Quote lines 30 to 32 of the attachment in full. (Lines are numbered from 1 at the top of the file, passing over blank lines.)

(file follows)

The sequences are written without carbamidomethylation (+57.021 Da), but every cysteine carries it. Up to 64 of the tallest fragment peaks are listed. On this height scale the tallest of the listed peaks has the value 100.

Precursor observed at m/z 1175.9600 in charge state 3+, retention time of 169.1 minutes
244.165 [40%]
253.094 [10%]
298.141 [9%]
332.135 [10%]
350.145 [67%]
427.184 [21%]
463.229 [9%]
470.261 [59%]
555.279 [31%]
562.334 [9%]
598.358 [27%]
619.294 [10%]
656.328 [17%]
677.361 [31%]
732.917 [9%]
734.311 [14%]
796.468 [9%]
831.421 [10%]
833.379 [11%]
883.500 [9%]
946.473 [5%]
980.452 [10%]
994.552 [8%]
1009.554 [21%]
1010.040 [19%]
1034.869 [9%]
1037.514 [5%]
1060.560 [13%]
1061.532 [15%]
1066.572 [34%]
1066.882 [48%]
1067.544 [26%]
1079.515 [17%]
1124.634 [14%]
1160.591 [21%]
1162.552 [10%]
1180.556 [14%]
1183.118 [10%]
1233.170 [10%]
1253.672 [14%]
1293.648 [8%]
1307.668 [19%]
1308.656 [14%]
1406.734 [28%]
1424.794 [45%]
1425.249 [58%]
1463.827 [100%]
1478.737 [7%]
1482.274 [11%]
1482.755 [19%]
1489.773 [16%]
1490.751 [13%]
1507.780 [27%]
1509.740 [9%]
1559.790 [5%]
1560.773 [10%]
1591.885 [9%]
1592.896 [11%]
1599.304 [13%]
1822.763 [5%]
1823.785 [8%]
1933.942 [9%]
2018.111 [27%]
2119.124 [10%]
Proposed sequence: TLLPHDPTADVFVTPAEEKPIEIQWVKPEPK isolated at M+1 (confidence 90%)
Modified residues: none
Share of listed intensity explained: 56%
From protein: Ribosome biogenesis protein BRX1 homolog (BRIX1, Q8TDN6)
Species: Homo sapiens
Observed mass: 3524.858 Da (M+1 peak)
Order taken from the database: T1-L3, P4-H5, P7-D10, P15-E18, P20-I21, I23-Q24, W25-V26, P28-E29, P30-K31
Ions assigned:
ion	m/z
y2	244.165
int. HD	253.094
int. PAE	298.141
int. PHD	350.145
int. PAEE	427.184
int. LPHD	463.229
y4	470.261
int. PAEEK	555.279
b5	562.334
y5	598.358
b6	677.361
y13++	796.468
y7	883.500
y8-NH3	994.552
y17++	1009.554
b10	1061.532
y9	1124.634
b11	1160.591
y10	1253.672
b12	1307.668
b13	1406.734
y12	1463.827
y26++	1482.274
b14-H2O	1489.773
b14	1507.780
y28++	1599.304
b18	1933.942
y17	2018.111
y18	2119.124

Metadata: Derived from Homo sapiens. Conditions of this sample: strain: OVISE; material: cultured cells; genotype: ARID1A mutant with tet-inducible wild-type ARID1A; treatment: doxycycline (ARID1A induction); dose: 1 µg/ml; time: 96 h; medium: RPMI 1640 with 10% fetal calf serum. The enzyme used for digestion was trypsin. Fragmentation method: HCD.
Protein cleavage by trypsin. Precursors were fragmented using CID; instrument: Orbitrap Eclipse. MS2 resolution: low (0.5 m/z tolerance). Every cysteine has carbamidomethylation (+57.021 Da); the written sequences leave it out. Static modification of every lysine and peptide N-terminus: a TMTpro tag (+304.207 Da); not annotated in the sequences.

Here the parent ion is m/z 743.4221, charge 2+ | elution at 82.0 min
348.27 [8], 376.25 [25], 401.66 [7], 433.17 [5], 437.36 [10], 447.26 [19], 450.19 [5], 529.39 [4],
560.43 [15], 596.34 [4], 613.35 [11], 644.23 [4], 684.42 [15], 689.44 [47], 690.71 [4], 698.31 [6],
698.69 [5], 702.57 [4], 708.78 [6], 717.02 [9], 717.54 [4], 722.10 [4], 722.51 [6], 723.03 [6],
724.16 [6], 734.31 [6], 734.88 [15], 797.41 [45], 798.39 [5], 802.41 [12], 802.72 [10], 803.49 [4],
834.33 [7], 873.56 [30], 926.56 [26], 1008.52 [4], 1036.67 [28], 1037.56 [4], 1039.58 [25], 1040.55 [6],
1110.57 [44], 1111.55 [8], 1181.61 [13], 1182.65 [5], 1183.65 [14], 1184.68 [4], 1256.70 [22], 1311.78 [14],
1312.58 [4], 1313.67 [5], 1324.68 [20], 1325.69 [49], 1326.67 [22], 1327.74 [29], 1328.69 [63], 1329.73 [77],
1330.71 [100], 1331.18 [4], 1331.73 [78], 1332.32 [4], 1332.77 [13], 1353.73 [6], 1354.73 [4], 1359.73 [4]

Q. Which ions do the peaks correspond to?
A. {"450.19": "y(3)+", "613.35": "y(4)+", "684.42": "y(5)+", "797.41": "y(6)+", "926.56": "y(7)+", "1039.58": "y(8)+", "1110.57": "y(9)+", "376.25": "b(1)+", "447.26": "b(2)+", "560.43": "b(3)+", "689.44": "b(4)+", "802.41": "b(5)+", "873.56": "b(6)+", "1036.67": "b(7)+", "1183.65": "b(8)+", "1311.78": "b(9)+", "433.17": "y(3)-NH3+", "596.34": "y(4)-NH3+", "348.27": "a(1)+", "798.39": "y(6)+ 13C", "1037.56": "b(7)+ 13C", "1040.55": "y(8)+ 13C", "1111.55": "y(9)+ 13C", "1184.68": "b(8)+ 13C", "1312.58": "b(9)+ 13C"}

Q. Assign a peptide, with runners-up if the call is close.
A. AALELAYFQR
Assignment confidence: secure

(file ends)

1060.560 [13%]
1061.532 [15%]
1066.572 [34%]